The donors don't understand why they still feel awful and are short of breath. You've got those patients on one end of the spectrum, and then you have patients all the way at the other end of the spectrum who were severely ill were in the ICU or on ventilators. Some of them, their lungs look like patients who have had severe interstitial lung disease. We are seeing the same kind of scarring patterns. It's such a huge variety.
We are also seeing some patients that now have new airway disease. It looks a little bit more like asthma. The other thing we are seeing for patients who were hospitalized for COVID is there's a high rate of rehospitalizations for other things. They get over that first bout, and then they are coming back with some other complications. I have another patient who got through it and then ended up back in the hospital with blood clots. I'm sure you have seen this in emergency rooms where somebody is discharged or seen once and then comes back with a blood clot. We are ordering CAT scans to look for them like crazy.
This particular patient I'm thinking about has had stuttering issues for years now. It took forever to recover from the blood clots. They’ve got fluid around the lungs, and then the next time they get a cold, it sends them into a tailspin. The lungs are more fragile than they were. I was talking to someone else about this before the call. We have still failed to see the level of investment from the government that we are going to need to understand what's going on with patients with long-haul COVID and how to treat them.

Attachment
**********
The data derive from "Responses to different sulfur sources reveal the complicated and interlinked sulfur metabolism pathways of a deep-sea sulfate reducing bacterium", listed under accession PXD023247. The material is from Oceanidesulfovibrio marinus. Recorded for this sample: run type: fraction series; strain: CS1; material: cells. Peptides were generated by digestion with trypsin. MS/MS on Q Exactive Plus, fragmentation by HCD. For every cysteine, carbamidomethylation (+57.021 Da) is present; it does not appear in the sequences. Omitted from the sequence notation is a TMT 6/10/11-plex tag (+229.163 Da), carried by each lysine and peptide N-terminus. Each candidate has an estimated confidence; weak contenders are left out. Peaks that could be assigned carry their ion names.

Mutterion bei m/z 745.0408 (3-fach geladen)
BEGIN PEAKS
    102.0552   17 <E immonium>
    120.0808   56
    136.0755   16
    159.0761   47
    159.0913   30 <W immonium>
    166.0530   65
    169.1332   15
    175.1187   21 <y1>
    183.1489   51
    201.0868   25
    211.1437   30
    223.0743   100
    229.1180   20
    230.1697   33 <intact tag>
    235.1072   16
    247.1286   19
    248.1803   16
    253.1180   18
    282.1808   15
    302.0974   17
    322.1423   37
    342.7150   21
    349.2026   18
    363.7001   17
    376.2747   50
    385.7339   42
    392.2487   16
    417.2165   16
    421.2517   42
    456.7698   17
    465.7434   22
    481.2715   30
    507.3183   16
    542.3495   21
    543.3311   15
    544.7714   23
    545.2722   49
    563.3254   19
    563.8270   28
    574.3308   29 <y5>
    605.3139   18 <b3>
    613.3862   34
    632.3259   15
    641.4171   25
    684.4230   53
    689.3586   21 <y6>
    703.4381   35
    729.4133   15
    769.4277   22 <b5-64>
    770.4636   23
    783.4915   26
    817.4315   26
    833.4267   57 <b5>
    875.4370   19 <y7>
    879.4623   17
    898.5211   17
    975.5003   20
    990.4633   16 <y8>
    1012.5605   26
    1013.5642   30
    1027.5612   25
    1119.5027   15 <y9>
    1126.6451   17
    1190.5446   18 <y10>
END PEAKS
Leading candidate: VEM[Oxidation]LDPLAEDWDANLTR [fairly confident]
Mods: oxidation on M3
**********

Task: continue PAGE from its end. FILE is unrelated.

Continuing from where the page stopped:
This problem pre-existed the pandemic. When patients get sick with COVID, we call that ARDS. It's severe lung inflammation. We didn't have good treatments for ARDS before the pandemic. All doctors know that mechanical ventilation, which we have to use sometimes to save people's lives, is a double-edged sword because, if not used properly, it can cause lung injury due to overinflation and stretching.
We have not seen the level of investment and prioritization. I keep looking at Appropriation Bills, and everyone is coming out with, "We need to be prepared for the next pandemic." I have yet to see a single plan. Why don't we need to better understand how to treat patients with acute lung injury or how to help patients recover? I don't understand why it continues to be a blind spot. It's mind-boggling and baffling to me.
If there's someone out there that is stuck suffering from long-haul COVID, the first thing to do would be to get in to see a lung doctor. Sometimes, the lung doctor is going to be helpful, and sometimes, it may end up being something else, in which case, many centers have what we call a multi-disciplinary COVID clinic where it's not just lung doctors. It might be lung doctors and heart doctors. We see a spike in diabetes. There are so many things that this virus seems to be able to do to certain people that it may require more extensive investigation.